This is the hypothesis that the researchers coming from the Institutes of General Pathology, Microbiology and Anatomy of the Catholic University of Rome have been testing with their two-year long work. To demonstrate the viability of this idea, scientists have fooled the mouse immune system, modifying subtly a bacterium of the common family of mycobacteria (the same family to which also the bacterium causing tuberculosis belongs) to make it look like to myelin, the protein coating nerve cells. This modified mycobacterium is completely innocuous. As all external agents, though, it is capable to trigger the reaction of the T-cells of the immune systems. They intervene to destroy it. Since they are innocuous bacteria, although very common in the environment, and since they induce an immune reaction, they are the ideal bacteria scientists can use to study the environmental factor contributing, together with the genetic factor, to cause multiple sclerosis."Normally, T-cells cannot penetrate into the Central Nervous System", adds Rea, "because the hematoencephalic barrier prevents them from doing so. But the bacterium modifies the characteristics of the T-cells and allows them to overcome the barrier. In 15 days the bacterium disappears completely from the body".Yet these T-cells can now enter into the brain. This way, they begin to attack the myelin of the nerve cells, and here is how the immune disease breaks out."We basically demonstrate – explains Rea – that in an animal model it is possible to be infected with something not carrying any disease, and later on develop a purely autoimmune disease".
Saturday, February 27, 2010
Thursday, February 25, 2010
Saturday, February 20, 2010
Citing the fact that TRPV2 is important not only in helping macrophages to bind to germs, but also in clearing bacterial infection, Caterina noted its potential as a useful drug target. And in cases of autoimmune diseases -- arthritis, lupus and asthma, for example -- it's possible that the inhibition of TRPV2 might help pull back an overactive immune system.
"We think there are going to be a lot of implications beyond just prevention of infectious diseases where this research about TRPV2's function in macrophages might be relevant," Link adds. "Macrophages consume cholesterol and contribute to hardening of the arteries. They also clear out debris when nerves are injured so that new nerves can grow through that area."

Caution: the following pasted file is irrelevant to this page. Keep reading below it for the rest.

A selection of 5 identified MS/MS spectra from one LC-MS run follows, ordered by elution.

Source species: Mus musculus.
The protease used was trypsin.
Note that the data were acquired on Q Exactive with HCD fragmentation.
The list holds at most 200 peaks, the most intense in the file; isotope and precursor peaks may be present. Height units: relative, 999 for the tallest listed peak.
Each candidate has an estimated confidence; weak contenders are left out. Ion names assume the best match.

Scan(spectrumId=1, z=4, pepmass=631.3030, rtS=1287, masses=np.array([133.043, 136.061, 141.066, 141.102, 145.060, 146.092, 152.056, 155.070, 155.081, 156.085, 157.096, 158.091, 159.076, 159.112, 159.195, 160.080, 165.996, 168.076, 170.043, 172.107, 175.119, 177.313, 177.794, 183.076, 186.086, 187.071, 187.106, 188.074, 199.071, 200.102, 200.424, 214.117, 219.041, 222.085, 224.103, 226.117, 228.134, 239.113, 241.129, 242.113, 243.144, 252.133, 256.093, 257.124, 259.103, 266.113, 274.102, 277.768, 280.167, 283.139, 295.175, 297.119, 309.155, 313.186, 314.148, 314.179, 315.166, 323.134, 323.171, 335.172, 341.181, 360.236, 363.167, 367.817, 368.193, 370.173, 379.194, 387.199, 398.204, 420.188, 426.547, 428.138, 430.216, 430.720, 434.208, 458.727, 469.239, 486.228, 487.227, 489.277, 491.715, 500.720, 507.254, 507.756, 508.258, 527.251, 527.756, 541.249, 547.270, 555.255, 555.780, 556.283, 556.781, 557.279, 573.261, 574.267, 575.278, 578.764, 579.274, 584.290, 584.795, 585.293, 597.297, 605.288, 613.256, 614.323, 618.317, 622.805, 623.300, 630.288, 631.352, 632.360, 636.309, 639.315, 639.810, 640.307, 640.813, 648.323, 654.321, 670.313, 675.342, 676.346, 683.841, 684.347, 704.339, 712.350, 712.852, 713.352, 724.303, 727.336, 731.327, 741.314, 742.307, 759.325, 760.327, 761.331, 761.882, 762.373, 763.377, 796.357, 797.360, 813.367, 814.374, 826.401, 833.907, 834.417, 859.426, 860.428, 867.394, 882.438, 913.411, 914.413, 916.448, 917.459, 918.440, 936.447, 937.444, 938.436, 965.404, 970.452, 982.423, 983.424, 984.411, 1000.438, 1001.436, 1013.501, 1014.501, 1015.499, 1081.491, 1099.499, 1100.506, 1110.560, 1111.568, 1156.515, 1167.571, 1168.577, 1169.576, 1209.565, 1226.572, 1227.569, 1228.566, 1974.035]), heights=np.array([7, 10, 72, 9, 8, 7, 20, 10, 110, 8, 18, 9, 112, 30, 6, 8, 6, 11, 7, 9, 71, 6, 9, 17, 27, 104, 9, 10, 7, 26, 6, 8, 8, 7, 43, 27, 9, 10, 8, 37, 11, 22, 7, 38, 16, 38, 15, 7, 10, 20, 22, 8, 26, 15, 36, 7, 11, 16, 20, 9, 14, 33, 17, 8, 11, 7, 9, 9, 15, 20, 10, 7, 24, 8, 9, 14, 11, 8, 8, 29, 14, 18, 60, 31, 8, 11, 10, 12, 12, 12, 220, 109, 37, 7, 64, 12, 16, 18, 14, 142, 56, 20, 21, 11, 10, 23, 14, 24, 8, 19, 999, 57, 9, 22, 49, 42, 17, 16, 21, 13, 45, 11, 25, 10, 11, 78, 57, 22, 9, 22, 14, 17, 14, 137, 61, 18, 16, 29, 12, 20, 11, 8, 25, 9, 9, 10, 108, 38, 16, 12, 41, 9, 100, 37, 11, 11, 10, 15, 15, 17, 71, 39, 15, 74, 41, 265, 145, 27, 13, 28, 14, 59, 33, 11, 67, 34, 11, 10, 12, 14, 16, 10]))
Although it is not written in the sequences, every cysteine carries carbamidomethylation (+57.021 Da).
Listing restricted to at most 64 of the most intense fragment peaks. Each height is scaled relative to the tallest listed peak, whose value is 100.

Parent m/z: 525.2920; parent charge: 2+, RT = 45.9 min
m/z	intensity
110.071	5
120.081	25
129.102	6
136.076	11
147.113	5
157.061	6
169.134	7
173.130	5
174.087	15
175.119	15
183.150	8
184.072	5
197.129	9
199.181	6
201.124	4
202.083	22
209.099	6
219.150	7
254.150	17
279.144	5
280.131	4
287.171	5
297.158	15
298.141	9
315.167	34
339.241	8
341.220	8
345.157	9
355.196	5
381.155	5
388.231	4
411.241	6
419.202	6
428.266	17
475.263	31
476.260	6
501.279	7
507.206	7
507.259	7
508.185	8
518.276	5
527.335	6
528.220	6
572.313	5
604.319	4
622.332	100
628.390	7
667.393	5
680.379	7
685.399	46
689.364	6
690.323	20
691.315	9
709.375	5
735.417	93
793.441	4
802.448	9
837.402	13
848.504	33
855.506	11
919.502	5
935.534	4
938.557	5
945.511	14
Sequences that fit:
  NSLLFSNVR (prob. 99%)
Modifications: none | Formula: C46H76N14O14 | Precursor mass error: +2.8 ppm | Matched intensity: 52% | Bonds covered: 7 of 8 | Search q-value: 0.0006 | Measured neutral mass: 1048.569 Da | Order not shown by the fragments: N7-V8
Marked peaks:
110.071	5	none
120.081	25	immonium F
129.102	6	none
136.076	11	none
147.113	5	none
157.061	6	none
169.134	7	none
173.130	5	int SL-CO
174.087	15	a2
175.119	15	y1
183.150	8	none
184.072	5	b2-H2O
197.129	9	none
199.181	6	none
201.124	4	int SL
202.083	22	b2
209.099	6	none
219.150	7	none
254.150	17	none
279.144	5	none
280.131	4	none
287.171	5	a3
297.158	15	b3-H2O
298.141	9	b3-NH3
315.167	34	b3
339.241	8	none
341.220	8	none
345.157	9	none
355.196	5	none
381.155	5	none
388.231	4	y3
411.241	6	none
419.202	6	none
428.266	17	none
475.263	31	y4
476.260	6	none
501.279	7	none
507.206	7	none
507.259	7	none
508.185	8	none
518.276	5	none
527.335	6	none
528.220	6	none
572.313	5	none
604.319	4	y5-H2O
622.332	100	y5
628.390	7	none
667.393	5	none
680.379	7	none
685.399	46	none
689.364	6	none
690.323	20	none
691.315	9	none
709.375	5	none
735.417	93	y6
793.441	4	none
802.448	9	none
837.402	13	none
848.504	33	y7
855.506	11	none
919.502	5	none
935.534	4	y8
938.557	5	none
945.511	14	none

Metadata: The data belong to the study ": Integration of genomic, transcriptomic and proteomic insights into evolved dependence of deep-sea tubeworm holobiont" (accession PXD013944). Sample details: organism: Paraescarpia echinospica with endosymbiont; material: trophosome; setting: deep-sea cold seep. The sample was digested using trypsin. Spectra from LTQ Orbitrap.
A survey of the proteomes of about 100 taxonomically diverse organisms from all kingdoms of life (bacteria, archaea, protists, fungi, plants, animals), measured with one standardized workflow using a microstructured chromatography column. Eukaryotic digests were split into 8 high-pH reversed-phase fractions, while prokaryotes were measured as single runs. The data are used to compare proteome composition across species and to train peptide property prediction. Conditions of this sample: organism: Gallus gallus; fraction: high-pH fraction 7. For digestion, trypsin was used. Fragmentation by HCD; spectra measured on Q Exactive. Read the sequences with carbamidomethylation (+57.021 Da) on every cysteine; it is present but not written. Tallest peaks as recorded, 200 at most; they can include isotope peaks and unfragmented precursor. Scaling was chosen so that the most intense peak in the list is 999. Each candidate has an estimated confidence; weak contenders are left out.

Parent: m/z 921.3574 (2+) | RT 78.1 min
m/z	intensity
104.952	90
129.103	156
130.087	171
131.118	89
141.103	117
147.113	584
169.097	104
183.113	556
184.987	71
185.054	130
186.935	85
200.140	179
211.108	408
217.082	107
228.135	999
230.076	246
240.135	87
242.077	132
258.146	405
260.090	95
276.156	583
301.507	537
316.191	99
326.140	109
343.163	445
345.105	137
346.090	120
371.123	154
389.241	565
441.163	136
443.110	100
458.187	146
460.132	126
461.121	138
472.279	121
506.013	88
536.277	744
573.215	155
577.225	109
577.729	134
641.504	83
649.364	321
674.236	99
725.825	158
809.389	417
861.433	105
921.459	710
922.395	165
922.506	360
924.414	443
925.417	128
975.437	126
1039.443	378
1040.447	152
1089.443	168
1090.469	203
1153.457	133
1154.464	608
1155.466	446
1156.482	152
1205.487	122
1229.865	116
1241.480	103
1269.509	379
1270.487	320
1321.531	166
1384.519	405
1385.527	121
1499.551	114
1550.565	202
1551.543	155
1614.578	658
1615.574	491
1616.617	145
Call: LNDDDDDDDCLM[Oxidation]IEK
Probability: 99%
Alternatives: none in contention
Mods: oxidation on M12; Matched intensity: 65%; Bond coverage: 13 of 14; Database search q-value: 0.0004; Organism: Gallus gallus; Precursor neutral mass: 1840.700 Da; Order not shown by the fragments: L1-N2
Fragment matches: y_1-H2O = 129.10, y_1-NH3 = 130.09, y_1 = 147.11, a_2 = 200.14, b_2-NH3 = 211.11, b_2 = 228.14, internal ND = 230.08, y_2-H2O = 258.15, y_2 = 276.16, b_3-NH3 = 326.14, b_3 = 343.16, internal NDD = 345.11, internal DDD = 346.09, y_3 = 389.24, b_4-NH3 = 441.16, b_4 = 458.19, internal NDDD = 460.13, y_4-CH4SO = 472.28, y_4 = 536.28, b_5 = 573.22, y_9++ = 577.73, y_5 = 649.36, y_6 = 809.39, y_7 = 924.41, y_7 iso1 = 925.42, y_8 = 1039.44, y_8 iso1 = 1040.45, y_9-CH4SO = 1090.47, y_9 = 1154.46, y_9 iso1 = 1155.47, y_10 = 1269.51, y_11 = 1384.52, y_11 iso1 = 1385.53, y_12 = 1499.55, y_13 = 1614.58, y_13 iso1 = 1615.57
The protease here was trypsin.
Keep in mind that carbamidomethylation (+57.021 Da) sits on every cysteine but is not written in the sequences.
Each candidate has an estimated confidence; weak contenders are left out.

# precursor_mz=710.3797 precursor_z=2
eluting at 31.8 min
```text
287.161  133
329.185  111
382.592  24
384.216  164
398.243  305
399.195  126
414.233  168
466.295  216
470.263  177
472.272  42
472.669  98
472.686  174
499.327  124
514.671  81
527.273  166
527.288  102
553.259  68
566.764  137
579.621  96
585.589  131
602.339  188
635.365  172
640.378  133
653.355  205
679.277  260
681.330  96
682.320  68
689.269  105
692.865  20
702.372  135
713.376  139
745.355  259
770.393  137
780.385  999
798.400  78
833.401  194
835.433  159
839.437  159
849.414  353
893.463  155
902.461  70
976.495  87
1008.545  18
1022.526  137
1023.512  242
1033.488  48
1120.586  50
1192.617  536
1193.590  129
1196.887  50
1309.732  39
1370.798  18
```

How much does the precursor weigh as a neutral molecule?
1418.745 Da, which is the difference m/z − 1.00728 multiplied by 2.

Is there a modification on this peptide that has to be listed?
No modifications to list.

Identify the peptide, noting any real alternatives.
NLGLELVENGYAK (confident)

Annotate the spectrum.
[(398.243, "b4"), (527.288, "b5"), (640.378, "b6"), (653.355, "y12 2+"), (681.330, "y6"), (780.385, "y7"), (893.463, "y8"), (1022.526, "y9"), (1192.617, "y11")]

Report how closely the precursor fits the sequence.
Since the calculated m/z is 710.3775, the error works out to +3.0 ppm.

Reduced levels of the protein — granulocyte-macrophage colony-stimulating factor (GM-CSF) — could be an underlying factor in severe illness caused by pathogens such as E. coli and intestinal inflammation in inflammatory bowel diseases such asCrohn’s disease, the researchers said.
“The gut normally is in a chronic state of low-grade inflammation that is beneficial,” study author Dr. Martin Kagnoff, professor emeritus of medicine and pediatrics at the University of California, San Diego, School of Medicine, said in a university news release.
“This study shows that GM-CSF has a profound influence in the regulation of cells that determine whether the gut lives in peace with this inflammation or becomes severely inflamed during infection,” he said. “Any time that delicate balance is disrupted, all heck can break loose.”
Kagnoff said the findings might help explain why some people with Crohn’s disease benefit from receiving GM-CSF. A greater understanding of the role of GM-CSF in the gut could lead to new treatments based on the protein, he added.
Saturday, February 6, 2010
"We have made a novel discovery," said Dr. Fayez K. Ghishan, professor and director of the Steele Center. "Based on our research, it appears that chronic inflammation of the gut causes Klotho to down-regulate – or ‘turn off' – contributing to premature-aging diseases such as osteopenia, osteoporosis and atherosclerosis, to name a few."
"We can now theorize that if you have an inflammatory process going on, like IBD or rheumatoid arthritis, for example, you are likely to develop symptoms of premature aging," Kiela said. "Our findings lay the foundation for future work related to the contribution of Klotho to chronic inflammatory diseases in human patients – and how to better treat these diseases."